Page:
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Use of loteprednol for routine prophylaxis after photorefractive keratectomy

Authors Mifflin M, Leishman, Christiansen S, Sikder S, Maylon Hsu, Moshirfar M

Received 27 January 2012

Accepted for publication 5 March 2012

Published 1 May 2012 Volume 2012:6 Pages 653—659

DOI https://doi.org/10.2147/OPTH.S30282

Review by Single-blind

Peer reviewer comments 3


Mark D Mifflin1, Lisa L Leishman1, Steven M Christiansen1, Shameema Sikder2, Maylon Hsu1, Majid Moshirfar1
1Department of Ophthalmology, John A Moran Eye Center, University of Utah School of Medicine, Salt Lake City, UT, 2Wilmer Eye Institute, Johns Hopkins Hospital, Johns Hopkins University, Baltimore, MD, USA

Background: The purpose of this work is to report our experience using loteprednol 0.5% for routine prophylaxis after photorefractive keratectomy in an academic refractive surgery center.
Materials and methods: Photorefractive keratectomy was performed on 579 eyes from 316 patients in this retrospective chart review of patients treated postoperatively with either fluorometholone 0.1% (273 eyes) or loteprednol 0.5% (306 eyes). Primary outcome measures at 6 months included uncorrected distance visual acuity, corrected distance visual acuity, and manifest refraction spherical equivalent. Secondary outcome measures were incidence of corneal haze and increased intraocular pressure.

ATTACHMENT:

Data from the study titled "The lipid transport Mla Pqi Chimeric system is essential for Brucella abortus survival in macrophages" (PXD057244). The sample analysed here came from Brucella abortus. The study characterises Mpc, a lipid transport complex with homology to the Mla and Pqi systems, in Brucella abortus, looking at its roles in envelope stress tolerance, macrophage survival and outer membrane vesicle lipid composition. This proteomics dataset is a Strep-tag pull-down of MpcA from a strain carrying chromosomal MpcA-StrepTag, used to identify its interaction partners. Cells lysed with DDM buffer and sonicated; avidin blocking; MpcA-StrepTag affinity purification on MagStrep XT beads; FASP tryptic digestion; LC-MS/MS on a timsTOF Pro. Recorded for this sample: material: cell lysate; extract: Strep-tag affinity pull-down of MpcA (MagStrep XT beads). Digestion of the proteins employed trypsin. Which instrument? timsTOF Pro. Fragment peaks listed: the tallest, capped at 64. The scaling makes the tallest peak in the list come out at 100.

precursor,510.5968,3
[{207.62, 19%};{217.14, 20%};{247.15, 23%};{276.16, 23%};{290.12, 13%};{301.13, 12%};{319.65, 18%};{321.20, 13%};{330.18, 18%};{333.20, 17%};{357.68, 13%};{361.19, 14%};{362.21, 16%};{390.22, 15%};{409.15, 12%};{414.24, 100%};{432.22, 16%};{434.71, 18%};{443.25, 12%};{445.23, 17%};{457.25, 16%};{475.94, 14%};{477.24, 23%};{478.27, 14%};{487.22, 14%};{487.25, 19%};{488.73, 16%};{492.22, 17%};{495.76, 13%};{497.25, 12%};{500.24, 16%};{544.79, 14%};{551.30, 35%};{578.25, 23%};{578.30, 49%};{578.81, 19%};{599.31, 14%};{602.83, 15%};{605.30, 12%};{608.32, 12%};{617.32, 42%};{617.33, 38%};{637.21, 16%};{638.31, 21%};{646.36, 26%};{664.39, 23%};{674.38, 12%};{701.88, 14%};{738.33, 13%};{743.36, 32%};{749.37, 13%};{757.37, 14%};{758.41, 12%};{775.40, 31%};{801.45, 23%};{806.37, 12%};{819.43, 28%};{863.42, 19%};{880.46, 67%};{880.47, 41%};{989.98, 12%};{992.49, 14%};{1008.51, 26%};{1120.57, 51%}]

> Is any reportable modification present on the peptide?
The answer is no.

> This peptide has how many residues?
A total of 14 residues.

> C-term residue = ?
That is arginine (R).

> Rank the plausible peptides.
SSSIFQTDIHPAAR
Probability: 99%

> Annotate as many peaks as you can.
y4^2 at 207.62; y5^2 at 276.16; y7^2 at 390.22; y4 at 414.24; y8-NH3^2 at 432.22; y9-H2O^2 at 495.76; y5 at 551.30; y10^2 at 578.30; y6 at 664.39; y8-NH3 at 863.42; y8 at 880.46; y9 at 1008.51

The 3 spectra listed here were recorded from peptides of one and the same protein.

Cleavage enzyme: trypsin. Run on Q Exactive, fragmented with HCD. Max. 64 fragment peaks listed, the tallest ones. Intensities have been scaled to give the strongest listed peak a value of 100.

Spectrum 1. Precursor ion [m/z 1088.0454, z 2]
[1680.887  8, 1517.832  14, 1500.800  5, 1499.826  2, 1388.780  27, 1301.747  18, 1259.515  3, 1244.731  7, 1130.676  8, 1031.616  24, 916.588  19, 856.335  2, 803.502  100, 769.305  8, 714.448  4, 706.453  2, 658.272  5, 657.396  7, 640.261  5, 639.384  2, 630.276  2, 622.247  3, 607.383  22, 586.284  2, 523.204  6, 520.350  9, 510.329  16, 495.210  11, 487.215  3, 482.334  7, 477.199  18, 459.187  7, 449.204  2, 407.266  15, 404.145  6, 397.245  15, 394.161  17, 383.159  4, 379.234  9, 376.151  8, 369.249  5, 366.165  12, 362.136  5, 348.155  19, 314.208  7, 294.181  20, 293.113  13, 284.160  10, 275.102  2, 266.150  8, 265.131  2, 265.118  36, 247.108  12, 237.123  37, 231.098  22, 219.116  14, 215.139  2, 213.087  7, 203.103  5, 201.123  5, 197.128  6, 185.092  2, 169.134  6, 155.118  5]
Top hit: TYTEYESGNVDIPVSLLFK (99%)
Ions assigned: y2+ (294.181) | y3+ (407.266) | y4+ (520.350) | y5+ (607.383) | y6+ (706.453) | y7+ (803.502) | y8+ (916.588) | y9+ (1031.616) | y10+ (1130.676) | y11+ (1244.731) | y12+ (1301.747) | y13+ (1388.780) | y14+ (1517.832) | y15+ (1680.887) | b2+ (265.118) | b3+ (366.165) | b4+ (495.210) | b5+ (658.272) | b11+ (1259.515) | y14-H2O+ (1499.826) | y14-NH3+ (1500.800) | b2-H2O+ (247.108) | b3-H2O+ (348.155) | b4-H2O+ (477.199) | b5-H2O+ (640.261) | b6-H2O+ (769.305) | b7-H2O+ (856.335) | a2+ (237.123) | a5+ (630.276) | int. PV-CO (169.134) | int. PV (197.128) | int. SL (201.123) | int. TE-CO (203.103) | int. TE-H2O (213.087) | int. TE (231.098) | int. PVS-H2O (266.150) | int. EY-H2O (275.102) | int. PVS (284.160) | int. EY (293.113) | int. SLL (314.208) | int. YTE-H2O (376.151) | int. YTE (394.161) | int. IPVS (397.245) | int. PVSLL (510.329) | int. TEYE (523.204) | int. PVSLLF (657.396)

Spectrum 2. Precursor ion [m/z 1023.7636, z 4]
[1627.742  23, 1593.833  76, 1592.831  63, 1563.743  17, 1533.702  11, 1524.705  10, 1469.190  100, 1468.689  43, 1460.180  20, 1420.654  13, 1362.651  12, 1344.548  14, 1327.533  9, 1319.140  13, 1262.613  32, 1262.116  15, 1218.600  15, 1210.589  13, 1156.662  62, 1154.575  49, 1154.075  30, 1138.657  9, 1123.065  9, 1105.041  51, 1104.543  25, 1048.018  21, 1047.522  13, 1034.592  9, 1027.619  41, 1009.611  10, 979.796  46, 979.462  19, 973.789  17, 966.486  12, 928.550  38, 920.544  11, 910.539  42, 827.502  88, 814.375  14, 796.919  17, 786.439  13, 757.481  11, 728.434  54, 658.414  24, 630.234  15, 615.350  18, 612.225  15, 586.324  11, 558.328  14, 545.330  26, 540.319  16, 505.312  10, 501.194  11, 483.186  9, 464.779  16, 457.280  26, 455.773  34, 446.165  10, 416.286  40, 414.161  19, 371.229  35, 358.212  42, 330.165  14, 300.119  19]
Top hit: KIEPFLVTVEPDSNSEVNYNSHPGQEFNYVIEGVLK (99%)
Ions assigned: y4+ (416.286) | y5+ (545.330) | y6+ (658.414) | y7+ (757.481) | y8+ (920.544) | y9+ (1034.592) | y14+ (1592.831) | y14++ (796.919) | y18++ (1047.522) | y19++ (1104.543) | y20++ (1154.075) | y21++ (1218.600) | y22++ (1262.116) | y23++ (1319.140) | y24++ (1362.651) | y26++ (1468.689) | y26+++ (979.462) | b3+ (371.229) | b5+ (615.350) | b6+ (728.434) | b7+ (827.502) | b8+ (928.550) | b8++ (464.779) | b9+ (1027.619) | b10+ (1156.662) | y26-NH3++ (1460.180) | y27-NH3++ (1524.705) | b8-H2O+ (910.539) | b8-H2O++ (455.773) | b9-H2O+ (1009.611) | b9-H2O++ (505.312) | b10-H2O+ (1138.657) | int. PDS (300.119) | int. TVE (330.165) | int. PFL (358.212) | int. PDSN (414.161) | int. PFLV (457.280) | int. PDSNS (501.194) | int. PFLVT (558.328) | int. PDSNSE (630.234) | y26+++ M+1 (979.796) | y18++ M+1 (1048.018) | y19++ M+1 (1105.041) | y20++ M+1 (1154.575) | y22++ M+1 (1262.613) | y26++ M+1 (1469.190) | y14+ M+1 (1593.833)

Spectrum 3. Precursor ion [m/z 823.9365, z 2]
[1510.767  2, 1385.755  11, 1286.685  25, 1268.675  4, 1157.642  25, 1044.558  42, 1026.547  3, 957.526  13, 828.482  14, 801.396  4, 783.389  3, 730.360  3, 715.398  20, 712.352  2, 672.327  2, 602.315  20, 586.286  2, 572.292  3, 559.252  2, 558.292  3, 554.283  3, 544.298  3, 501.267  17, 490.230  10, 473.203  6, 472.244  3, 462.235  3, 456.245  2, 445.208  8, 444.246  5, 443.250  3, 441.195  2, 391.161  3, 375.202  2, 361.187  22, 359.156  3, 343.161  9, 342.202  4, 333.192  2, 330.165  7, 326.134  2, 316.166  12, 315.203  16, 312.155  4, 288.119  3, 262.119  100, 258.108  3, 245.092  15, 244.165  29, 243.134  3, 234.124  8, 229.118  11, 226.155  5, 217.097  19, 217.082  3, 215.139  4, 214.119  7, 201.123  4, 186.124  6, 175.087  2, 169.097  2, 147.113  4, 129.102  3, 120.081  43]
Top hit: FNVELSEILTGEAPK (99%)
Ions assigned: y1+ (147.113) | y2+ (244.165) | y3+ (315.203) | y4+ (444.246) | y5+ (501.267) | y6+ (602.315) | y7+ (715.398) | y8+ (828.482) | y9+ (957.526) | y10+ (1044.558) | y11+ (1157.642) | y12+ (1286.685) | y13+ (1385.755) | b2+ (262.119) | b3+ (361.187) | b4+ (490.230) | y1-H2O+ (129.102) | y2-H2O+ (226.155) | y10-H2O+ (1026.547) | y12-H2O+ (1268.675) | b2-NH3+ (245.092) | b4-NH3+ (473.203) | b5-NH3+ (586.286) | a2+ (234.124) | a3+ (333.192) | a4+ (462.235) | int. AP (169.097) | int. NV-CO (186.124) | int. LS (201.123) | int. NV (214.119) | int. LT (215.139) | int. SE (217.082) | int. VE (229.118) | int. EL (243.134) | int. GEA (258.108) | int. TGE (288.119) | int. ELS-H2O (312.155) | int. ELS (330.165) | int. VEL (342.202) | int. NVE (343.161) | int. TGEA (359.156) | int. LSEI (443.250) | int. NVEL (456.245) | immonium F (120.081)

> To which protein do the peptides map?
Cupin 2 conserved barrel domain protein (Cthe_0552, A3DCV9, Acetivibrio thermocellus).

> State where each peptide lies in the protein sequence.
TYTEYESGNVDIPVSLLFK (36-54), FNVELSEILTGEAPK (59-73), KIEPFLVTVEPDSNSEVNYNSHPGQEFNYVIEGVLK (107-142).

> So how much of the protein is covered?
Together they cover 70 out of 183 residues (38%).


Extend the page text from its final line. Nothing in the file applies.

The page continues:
Results: There were no statistically significant differences in preoperative characteristics between the two groups when comparing age, sex, best-corrected visual acuity, spherical equivalent, or keratometry. Both groups achieved excellent visual outcomes, with a mean uncorrected distance visual acuity (logMAR) of 0.004 ± 1.4 in the fluorometholone group and –0.028 ± 1.1 in the loteprednol group (P = 0.013) at 6 months. Postoperative corneal haze and increased intraocular pressure were uncommon and not statistically different between the groups.
Conclusion: Loteprednol 0.5% performed similarly to fluorometholone 0.1% when used for prophylaxis following photorefractive keratectomy. The incidence of haze and increased intraocular pressure were similar between the two groups.

Keywords: loteprednol, fluorometholone, photorefractive keratectomy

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